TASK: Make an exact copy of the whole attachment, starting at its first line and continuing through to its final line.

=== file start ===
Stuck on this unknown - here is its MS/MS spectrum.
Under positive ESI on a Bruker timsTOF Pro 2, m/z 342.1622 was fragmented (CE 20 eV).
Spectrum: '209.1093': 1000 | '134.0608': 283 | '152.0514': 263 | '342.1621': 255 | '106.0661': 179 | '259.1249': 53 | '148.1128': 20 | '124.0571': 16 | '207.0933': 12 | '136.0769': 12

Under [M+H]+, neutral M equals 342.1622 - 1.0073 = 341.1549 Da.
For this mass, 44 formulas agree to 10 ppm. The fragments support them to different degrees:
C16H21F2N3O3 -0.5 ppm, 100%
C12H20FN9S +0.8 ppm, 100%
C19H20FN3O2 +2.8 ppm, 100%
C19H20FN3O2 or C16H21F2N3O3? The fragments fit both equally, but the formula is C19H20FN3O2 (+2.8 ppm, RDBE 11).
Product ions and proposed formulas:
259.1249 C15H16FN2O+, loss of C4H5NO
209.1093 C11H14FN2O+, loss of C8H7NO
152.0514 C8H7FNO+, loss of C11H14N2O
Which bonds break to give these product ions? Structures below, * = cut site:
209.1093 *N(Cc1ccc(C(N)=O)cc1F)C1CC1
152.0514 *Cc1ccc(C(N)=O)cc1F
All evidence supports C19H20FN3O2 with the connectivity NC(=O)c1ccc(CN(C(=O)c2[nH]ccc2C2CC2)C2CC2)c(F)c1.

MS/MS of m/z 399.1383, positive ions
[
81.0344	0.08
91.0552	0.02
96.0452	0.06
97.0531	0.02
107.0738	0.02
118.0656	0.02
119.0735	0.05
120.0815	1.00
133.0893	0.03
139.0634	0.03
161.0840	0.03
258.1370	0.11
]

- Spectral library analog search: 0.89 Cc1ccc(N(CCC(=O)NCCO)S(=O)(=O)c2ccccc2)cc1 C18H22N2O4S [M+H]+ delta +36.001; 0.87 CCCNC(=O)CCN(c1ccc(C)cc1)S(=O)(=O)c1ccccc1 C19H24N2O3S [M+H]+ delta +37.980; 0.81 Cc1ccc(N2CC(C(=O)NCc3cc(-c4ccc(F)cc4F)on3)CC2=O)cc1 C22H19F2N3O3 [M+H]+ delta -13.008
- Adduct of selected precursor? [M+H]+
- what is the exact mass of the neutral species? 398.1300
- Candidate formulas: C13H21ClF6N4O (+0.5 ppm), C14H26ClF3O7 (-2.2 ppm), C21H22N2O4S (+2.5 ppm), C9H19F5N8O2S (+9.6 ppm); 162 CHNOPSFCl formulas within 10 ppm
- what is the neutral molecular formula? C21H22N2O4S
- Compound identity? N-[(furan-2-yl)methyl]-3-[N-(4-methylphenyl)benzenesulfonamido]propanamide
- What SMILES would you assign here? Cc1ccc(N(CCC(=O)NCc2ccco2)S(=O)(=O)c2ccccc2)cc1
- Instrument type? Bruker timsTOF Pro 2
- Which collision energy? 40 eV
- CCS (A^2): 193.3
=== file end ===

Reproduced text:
Stuck on this unknown - here is its MS/MS spectrum.
Under positive ESI on a Bruker timsTOF Pro 2, m/z 342.1622 was fragmented (CE 20 eV).
Spectrum: '209.1093': 1000 | '134.0608': 283 | '152.0514': 263 | '342.1621': 255 | '106.0661': 179 | '259.1249': 53 | '148.1128': 20 | '124.0571': 16 | '207.0933': 12 | '136.0769': 12

Under [M+H]+, neutral M equals 342.1622 - 1.0073 = 341.1549 Da.
For this mass, 44 formulas agree to 10 ppm. The fragments support them to different degrees:
C16H21F2N3O3 -0.5 ppm, 100%
C12H20FN9S +0.8 ppm, 100%
C19H20FN3O2 +2.8 ppm, 100%
C19H20FN3O2 or C16H21F2N3O3? The fragments fit both equally, but the formula is C19H20FN3O2 (+2.8 ppm, RDBE 11).
Product ions and proposed formulas:
259.1249 C15H16FN2O+, loss of C4H5NO
209.1093 C11H14FN2O+, loss of C8H7NO
152.0514 C8H7FNO+, loss of C11H14N2O
Which bonds break to give these product ions? Structures below, * = cut site:
209.1093 *N(Cc1ccc(C(N)=O)cc1F)C1CC1
152.0514 *Cc1ccc(C(N)=O)cc1F
All evidence supports C19H20FN3O2 with the connectivity NC(=O)c1ccc(CN(C(=O)c2[nH]ccc2C2CC2)C2CC2)c(F)c1.

MS/MS of m/z 399.1383, positive ions
[
81.0344	0.08
91.0552	0.02
96.0452	0.06
97.0531	0.02
107.0738	0.02
118.0656	0.02
119.0735	0.05
120.0815	1.00
133.0893	0.03
139.0634	0.03
161.0840	0.03
258.1370	0.11
]

- Spectral library analog search: 0.89 Cc1ccc(N(CCC(=O)NCCO)S(=O)(=O)c2ccccc2)cc1 C18H22N2O4S [M+H]+ delta +36.001; 0.87 CCCNC(=O)CCN(c1ccc(C)cc1)S(=O)(=O)c1ccccc1 C19H24N2O3S [M+H]+ delta +37.980; 0.81 Cc1ccc(N2CC(C(=O)NCc3cc(-c4ccc(F)cc4F)on3)CC2=O)cc1 C22H19F2N3O3 [M+H]+ delta -13.008
- Adduct of selected precursor? [M+H]+
- what is the exact mass of the neutral species? 398.1300
- Candidate formulas: C13H21ClF6N4O (+0.5 ppm), C14H26ClF3O7 (-2.2 ppm), C21H22N2O4S (+2.5 ppm), C9H19F5N8O2S (+9.6 ppm); 162 CHNOPSFCl formulas within 10 ppm
- what is the neutral molecular formula? C21H22N2O4S
- Compound identity? N-[(furan-2-yl)methyl]-3-[N-(4-methylphenyl)benzenesulfonamido]propanamide
- What SMILES would you assign here? Cc1ccc(N(CCC(=O)NCc2ccco2)S(=O)(=O)c2ccccc2)cc1
- Instrument type? Bruker timsTOF Pro 2
- Which collision energy? 40 eV
- CCS (A^2): 193.3